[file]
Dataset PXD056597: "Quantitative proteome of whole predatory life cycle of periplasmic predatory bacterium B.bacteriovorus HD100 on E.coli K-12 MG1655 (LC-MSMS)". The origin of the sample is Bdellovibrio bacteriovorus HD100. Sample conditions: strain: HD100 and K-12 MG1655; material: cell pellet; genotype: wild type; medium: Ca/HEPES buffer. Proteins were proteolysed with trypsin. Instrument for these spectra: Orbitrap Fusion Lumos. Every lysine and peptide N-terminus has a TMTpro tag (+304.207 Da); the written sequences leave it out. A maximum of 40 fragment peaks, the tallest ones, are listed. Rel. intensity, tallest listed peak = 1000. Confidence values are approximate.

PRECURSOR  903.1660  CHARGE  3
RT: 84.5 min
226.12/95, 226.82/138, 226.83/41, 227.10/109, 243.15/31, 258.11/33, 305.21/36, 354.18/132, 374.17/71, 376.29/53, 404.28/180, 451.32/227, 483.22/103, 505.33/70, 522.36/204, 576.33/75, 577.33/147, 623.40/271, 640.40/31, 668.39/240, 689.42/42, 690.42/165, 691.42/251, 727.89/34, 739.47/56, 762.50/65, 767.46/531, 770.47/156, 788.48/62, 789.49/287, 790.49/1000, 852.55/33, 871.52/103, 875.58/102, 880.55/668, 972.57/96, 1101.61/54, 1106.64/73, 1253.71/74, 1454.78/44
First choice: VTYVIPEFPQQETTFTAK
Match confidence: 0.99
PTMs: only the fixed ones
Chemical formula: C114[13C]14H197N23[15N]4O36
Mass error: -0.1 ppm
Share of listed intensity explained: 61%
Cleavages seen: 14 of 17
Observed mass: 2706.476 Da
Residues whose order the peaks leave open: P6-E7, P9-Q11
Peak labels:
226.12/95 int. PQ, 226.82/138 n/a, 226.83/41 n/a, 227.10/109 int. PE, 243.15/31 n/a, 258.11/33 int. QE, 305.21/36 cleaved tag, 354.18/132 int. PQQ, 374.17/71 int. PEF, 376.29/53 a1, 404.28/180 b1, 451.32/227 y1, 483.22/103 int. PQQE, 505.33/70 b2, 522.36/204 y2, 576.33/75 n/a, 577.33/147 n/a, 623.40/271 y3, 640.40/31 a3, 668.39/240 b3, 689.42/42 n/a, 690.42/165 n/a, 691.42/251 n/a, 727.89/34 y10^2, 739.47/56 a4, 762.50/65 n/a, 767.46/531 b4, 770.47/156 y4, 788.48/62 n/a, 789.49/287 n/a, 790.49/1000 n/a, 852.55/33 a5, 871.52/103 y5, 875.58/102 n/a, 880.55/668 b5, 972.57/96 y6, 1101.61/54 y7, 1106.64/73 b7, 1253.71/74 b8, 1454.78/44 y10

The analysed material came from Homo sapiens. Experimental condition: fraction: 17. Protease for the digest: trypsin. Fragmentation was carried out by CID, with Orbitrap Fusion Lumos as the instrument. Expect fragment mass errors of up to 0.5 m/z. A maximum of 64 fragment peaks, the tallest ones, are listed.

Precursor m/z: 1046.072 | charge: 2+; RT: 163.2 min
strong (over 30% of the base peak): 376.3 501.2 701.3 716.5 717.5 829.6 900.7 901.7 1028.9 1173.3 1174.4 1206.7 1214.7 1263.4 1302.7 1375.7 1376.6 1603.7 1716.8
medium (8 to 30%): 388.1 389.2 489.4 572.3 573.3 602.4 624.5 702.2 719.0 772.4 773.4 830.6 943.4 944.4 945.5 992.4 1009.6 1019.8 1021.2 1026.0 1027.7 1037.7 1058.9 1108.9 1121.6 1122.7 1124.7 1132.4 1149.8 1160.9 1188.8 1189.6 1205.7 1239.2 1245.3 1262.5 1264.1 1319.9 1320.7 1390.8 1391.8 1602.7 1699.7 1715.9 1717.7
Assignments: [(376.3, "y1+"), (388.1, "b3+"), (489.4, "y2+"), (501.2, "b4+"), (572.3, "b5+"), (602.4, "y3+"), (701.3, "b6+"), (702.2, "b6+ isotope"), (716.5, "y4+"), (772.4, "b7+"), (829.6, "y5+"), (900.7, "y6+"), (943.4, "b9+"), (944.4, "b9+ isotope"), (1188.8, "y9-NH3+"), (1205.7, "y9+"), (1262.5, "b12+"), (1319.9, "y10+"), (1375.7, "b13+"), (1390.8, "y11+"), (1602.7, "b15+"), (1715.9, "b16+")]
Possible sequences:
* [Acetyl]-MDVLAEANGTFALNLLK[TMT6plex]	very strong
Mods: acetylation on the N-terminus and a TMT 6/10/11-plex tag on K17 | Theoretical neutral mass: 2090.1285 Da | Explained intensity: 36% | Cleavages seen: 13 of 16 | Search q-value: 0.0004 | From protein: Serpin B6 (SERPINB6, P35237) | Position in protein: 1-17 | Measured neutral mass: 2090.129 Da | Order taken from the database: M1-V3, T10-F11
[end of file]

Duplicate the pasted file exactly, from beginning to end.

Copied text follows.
Dataset PXD056597: "Quantitative proteome of whole predatory life cycle of periplasmic predatory bacterium B.bacteriovorus HD100 on E.coli K-12 MG1655 (LC-MSMS)". The origin of the sample is Bdellovibrio bacteriovorus HD100. Sample conditions: strain: HD100 and K-12 MG1655; material: cell pellet; genotype: wild type; medium: Ca/HEPES buffer. Proteins were proteolysed with trypsin. Instrument for these spectra: Orbitrap Fusion Lumos. Every lysine and peptide N-terminus has a TMTpro tag (+304.207 Da); the written sequences leave it out. A maximum of 40 fragment peaks, the tallest ones, are listed. Rel. intensity, tallest listed peak = 1000. Confidence values are approximate.

PRECURSOR  903.1660  CHARGE  3
RT: 84.5 min
226.12/95, 226.82/138, 226.83/41, 227.10/109, 243.15/31, 258.11/33, 305.21/36, 354.18/132, 374.17/71, 376.29/53, 404.28/180, 451.32/227, 483.22/103, 505.33/70, 522.36/204, 576.33/75, 577.33/147, 623.40/271, 640.40/31, 668.39/240, 689.42/42, 690.42/165, 691.42/251, 727.89/34, 739.47/56, 762.50/65, 767.46/531, 770.47/156, 788.48/62, 789.49/287, 790.49/1000, 852.55/33, 871.52/103, 875.58/102, 880.55/668, 972.57/96, 1101.61/54, 1106.64/73, 1253.71/74, 1454.78/44
First choice: VTYVIPEFPQQETTFTAK
Match confidence: 0.99
PTMs: only the fixed ones
Chemical formula: C114[13C]14H197N23[15N]4O36
Mass error: -0.1 ppm
Share of listed intensity explained: 61%
Cleavages seen: 14 of 17
Observed mass: 2706.476 Da
Residues whose order the peaks leave open: P6-E7, P9-Q11
Peak labels:
226.12/95 int. PQ, 226.82/138 n/a, 226.83/41 n/a, 227.10/109 int. PE, 243.15/31 n/a, 258.11/33 int. QE, 305.21/36 cleaved tag, 354.18/132 int. PQQ, 374.17/71 int. PEF, 376.29/53 a1, 404.28/180 b1, 451.32/227 y1, 483.22/103 int. PQQE, 505.33/70 b2, 522.36/204 y2, 576.33/75 n/a, 577.33/147 n/a, 623.40/271 y3, 640.40/31 a3, 668.39/240 b3, 689.42/42 n/a, 690.42/165 n/a, 691.42/251 n/a, 727.89/34 y10^2, 739.47/56 a4, 762.50/65 n/a, 767.46/531 b4, 770.47/156 y4, 788.48/62 n/a, 789.49/287 n/a, 790.49/1000 n/a, 852.55/33 a5, 871.52/103 y5, 875.58/102 n/a, 880.55/668 b5, 972.57/96 y6, 1101.61/54 y7, 1106.64/73 b7, 1253.71/74 b8, 1454.78/44 y10

The analysed material came from Homo sapiens. Experimental condition: fraction: 17. Protease for the digest: trypsin. Fragmentation was carried out by CID, with Orbitrap Fusion Lumos as the instrument. Expect fragment mass errors of up to 0.5 m/z. A maximum of 64 fragment peaks, the tallest ones, are listed.

Precursor m/z: 1046.072 | charge: 2+; RT: 163.2 min
strong (over 30% of the base peak): 376.3 501.2 701.3 716.5 717.5 829.6 900.7 901.7 1028.9 1173.3 1174.4 1206.7 1214.7 1263.4 1302.7 1375.7 1376.6 1603.7 1716.8
medium (8 to 30%): 388.1 389.2 489.4 572.3 573.3 602.4 624.5 702.2 719.0 772.4 773.4 830.6 943.4 944.4 945.5 992.4 1009.6 1019.8 1021.2 1026.0 1027.7 1037.7 1058.9 1108.9 1121.6 1122.7 1124.7 1132.4 1149.8 1160.9 1188.8 1189.6 1205.7 1239.2 1245.3 1262.5 1264.1 1319.9 1320.7 1390.8 1391.8 1602.7 1699.7 1715.9 1717.7
Assignments: [(376.3, "y1+"), (388.1, "b3+"), (489.4, "y2+"), (501.2, "b4+"), (572.3, "b5+"), (602.4, "y3+"), (701.3, "b6+"), (702.2, "b6+ isotope"), (716.5, "y4+"), (772.4, "b7+"), (829.6, "y5+"), (900.7, "y6+"), (943.4, "b9+"), (944.4, "b9+ isotope"), (1188.8, "y9-NH3+"), (1205.7, "y9+"), (1262.5, "b12+"), (1319.9, "y10+"), (1375.7, "b13+"), (1390.8, "y11+"), (1602.7, "b15+"), (1715.9, "b16+")]
Possible sequences:
* [Acetyl]-MDVLAEANGTFALNLLK[TMT6plex]	very strong
Mods: acetylation on the N-terminus and a TMT 6/10/11-plex tag on K17 | Theoretical neutral mass: 2090.1285 Da | Explained intensity: 36% | Cleavages seen: 13 of 16 | Search q-value: 0.0004 | From protein: Serpin B6 (SERPINB6, P35237) | Position in protein: 1-17 | Measured neutral mass: 2090.129 Da | Order taken from the database: M1-V3, T10-F11